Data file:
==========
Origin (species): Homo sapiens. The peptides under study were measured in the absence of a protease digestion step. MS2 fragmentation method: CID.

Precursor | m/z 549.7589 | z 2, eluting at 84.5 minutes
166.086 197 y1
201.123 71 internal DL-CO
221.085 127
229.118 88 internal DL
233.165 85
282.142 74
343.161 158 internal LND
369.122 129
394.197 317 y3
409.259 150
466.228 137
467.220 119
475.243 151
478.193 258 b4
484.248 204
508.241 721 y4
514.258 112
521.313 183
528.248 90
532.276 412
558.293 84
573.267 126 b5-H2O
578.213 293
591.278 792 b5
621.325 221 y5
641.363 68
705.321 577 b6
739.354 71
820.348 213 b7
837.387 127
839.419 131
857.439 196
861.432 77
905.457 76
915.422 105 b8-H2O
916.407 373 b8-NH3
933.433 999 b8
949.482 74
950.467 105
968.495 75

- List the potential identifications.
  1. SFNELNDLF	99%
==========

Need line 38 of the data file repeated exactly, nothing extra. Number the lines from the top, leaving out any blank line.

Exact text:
916.407 373 b8-NH3